According to the Alzheimer's Association, two out of three Americans with Alzheimer's are women and, at the age of 65, women have a 1 in 5 chance of developing the disease, compared to a 1 in 11 chance for men. Initially, researchers believed that women were more likely to develop Alzheimer's because they live longer than men. Now, researchers believe women are more susceptible to the disease because of biological or genetic variations.
Research studies conducted throughout the United States found:
- Women who carry a copy of a gene that increases the risk of Alzheimer's were twice as likely to eventually develop the disease as women without the gene. Men who had the gene were only at a slightly increased risk than men who did not have the gene.
- Differences in how tau, a protein that forms tangles that destroy nerve cells, spreads in the brains of women compared to men. In the women with mild impairment, the tau networks were more diffuse and spread out than in men, suggesting that more areas of the brain were affected.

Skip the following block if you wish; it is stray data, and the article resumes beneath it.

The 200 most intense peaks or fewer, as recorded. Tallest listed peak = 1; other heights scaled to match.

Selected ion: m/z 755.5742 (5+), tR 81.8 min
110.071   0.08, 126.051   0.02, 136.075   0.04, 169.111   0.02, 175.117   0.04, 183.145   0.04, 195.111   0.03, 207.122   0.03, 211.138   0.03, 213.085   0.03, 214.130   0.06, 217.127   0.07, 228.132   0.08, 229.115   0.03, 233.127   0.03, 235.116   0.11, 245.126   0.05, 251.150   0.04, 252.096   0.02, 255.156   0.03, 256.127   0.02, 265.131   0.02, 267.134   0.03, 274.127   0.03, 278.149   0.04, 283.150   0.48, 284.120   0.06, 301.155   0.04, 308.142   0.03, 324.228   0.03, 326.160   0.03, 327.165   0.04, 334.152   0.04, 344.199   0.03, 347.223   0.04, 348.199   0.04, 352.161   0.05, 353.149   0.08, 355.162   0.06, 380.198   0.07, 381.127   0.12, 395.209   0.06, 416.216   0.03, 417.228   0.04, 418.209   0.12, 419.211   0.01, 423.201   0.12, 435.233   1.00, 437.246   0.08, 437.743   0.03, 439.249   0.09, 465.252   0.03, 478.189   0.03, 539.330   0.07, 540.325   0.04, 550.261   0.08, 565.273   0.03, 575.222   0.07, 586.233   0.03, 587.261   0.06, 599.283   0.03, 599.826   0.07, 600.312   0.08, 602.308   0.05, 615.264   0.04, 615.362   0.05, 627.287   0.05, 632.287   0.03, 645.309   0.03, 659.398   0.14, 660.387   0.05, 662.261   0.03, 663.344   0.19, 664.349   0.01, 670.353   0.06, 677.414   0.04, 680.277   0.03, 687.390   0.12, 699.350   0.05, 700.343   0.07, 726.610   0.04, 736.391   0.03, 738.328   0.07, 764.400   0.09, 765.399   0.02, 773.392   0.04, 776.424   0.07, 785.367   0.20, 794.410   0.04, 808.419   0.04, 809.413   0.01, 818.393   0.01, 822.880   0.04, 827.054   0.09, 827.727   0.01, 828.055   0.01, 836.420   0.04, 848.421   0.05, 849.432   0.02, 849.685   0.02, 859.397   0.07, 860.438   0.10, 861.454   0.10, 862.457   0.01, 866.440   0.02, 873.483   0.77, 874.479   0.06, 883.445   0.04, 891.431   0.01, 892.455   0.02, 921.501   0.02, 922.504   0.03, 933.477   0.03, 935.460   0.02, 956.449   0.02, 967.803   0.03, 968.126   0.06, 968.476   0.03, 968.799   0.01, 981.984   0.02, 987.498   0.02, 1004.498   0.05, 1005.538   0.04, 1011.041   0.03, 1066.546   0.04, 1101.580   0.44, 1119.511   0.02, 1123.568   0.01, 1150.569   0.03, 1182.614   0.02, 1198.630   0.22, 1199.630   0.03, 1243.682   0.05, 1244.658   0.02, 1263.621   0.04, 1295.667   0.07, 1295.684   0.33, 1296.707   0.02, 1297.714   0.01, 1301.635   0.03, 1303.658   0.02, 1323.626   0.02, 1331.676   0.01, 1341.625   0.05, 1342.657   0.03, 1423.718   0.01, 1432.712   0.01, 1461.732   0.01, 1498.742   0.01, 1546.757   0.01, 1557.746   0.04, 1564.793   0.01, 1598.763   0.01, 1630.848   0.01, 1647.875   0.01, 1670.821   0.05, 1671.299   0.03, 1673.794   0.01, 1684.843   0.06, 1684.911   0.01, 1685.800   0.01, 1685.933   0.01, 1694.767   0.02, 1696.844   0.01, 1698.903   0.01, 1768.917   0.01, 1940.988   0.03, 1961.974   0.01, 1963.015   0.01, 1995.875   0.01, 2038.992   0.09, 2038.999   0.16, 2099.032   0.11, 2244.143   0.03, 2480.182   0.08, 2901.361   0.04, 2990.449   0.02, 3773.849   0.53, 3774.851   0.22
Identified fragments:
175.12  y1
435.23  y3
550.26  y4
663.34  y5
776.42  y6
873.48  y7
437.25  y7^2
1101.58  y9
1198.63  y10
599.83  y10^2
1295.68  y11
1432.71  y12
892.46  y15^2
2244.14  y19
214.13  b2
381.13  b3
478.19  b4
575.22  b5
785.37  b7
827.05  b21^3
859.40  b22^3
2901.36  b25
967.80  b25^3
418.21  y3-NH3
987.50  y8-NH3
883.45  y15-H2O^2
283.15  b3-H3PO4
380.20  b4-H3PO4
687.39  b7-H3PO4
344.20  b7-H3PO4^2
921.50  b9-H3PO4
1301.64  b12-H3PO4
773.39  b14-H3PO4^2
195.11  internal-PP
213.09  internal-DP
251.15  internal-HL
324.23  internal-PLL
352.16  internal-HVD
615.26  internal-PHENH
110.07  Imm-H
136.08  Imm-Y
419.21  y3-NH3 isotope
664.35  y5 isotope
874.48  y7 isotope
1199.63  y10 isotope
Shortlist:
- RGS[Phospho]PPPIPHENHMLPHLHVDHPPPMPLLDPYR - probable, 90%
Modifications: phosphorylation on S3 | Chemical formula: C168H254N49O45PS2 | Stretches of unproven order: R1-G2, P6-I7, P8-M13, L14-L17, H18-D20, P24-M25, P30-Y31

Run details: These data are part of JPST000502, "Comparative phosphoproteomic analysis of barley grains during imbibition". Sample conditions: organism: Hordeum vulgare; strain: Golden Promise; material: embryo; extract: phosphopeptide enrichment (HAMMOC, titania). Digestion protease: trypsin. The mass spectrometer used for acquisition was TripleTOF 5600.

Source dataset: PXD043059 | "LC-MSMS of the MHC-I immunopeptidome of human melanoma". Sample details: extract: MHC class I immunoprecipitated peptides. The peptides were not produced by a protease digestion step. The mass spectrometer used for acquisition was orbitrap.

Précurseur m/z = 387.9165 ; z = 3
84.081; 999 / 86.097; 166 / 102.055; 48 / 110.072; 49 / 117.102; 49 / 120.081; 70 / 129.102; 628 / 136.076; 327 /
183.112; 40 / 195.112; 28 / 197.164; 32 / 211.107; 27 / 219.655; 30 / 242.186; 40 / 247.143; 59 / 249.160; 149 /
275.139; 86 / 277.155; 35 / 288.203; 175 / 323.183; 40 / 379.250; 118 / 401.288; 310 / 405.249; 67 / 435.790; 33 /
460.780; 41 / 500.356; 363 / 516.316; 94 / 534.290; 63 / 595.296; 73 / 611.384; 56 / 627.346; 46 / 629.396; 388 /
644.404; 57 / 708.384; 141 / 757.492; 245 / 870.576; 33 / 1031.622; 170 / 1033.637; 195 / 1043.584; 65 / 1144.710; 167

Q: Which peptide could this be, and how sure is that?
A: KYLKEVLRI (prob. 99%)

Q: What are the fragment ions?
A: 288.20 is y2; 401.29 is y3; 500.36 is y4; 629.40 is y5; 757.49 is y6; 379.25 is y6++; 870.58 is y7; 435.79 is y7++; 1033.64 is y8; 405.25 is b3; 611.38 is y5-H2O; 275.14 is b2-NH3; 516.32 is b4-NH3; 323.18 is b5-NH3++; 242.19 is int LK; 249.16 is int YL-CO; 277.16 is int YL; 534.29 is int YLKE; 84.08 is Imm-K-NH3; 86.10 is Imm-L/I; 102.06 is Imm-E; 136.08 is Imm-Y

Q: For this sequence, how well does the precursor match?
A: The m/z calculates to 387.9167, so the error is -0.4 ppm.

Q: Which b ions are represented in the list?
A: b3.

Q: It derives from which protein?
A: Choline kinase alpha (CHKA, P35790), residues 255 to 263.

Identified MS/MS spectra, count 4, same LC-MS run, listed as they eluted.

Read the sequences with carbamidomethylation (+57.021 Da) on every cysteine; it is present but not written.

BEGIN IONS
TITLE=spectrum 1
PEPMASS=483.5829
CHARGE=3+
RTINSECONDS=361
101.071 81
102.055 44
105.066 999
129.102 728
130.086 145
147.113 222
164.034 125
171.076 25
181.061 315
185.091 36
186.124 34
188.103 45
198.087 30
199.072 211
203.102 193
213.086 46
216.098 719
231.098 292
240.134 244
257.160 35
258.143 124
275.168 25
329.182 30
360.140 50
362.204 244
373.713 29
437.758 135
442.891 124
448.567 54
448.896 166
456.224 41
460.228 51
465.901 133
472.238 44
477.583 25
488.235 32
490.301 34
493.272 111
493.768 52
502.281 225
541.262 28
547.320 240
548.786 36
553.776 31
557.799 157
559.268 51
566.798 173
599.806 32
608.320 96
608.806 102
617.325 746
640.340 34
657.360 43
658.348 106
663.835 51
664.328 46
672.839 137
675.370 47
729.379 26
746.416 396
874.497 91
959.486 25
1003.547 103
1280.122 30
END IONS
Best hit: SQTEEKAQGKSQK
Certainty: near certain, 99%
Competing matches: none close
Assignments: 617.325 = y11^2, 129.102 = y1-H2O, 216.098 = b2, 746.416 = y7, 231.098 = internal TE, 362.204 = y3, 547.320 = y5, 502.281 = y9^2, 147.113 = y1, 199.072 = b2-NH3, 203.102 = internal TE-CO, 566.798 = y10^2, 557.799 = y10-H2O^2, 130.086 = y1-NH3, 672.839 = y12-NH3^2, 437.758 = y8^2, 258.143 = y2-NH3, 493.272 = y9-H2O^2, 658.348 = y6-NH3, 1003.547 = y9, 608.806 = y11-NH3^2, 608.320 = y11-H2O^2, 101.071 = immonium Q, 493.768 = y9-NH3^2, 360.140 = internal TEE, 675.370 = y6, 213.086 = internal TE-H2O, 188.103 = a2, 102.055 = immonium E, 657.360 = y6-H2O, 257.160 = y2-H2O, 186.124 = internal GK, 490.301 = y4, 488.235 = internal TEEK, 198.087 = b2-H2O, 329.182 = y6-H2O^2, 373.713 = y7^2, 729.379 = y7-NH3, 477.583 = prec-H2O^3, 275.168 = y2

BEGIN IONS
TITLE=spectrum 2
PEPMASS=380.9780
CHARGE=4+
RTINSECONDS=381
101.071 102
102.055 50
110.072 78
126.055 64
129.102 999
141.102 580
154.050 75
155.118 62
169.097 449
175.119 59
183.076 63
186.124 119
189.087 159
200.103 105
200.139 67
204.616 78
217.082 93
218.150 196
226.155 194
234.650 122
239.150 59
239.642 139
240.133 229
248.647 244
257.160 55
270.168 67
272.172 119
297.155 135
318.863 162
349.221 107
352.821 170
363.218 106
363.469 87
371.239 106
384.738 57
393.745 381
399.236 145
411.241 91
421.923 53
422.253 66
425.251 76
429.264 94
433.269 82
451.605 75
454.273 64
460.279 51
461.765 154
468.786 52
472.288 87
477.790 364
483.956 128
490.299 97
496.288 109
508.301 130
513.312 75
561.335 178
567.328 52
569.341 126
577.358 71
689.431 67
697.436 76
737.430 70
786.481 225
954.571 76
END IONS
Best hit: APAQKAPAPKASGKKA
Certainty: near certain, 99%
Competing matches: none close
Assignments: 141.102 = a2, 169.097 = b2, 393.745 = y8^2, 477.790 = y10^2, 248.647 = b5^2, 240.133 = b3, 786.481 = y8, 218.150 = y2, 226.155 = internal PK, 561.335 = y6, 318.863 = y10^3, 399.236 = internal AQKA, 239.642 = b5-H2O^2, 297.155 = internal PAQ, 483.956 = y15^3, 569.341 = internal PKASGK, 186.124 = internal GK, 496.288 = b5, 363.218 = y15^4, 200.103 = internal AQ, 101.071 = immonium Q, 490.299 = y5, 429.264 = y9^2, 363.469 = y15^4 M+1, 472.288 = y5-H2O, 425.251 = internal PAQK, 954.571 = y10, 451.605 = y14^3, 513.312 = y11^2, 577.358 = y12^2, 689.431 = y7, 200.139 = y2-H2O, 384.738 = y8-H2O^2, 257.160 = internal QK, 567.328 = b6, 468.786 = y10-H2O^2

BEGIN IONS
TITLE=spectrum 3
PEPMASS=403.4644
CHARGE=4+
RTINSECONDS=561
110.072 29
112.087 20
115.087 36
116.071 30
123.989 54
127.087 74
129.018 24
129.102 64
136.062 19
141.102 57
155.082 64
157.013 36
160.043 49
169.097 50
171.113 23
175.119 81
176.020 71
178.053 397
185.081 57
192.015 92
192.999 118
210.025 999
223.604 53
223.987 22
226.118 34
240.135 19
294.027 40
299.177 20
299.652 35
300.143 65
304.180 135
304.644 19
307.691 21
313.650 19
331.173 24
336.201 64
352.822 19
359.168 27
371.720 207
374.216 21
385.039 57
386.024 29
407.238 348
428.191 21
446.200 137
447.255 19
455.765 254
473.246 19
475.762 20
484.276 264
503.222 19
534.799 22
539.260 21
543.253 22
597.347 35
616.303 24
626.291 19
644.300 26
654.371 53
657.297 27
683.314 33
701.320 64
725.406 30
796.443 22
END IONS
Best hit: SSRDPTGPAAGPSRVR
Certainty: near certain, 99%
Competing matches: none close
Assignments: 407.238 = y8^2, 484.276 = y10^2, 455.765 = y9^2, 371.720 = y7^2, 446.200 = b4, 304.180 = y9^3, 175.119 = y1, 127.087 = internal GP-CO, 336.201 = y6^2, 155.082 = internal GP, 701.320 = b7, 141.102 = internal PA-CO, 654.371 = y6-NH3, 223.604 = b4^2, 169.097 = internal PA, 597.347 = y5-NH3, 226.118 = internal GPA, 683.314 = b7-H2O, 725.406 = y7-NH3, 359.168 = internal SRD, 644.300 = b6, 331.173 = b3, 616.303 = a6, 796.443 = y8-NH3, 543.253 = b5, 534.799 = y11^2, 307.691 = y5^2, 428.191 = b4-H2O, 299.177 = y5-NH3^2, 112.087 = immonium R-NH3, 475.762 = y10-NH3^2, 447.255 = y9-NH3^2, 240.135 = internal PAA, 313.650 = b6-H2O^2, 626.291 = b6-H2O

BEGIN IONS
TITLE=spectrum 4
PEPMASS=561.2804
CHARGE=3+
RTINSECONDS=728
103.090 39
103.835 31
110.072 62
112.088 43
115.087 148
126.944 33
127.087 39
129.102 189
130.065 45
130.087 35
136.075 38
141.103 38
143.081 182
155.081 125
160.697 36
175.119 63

- Women with Alzheimer's in its early stages may go undiagnosed because they tend to do better on verbal tests than men, which masks Alzheimer's damage and delays treatment.
In addition, as mothers, daughters, sisters and informal workers, women are the main (and often unpaid) long-term providers for chronic disease sufferers. This responsibility can lead to stress, depression, and hypertension, of which can affect brain health.
Even with the above risks, an eight-year study found that a healthy lifestyle can decrease one's risk of developing Alzheimer's or other forms of Dementia. While no one can guarantee you'll escape this devastating disease, you can tip the odds in your favor by eating a good diet, exercising, limiting alcohol and not smoking.